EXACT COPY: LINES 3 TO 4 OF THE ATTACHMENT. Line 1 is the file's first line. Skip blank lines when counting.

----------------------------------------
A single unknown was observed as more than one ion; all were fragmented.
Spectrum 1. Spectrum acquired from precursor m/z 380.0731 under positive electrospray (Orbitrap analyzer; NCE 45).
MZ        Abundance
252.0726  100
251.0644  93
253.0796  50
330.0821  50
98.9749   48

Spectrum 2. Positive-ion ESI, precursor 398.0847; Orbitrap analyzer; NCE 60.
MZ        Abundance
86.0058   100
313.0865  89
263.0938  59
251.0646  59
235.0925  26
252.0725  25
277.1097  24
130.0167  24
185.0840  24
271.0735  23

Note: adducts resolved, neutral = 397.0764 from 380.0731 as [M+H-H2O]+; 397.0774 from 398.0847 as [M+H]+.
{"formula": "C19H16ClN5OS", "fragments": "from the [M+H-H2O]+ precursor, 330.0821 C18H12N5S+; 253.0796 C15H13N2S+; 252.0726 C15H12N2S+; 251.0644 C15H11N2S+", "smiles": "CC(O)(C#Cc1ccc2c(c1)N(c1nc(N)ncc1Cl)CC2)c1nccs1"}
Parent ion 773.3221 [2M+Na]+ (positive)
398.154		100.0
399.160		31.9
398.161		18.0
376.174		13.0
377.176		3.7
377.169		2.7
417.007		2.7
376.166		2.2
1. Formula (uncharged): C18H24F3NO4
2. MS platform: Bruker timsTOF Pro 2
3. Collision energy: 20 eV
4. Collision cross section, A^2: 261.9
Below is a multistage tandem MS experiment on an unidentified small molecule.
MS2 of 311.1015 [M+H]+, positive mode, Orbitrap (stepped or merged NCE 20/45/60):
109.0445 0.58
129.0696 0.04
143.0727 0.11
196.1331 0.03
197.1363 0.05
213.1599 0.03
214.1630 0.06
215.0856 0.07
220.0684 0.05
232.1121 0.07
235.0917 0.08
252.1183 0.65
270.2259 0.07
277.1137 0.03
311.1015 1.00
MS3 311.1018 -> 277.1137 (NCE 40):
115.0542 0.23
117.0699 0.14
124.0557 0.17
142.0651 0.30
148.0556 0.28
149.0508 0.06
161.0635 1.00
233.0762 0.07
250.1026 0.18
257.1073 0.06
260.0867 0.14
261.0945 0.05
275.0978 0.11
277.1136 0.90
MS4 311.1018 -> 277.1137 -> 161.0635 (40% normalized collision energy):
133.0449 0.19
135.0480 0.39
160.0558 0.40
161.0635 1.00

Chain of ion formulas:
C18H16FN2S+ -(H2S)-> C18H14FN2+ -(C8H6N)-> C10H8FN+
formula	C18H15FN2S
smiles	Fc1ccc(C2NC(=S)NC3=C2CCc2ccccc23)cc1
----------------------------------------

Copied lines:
MZ        Abundance
252.0726  100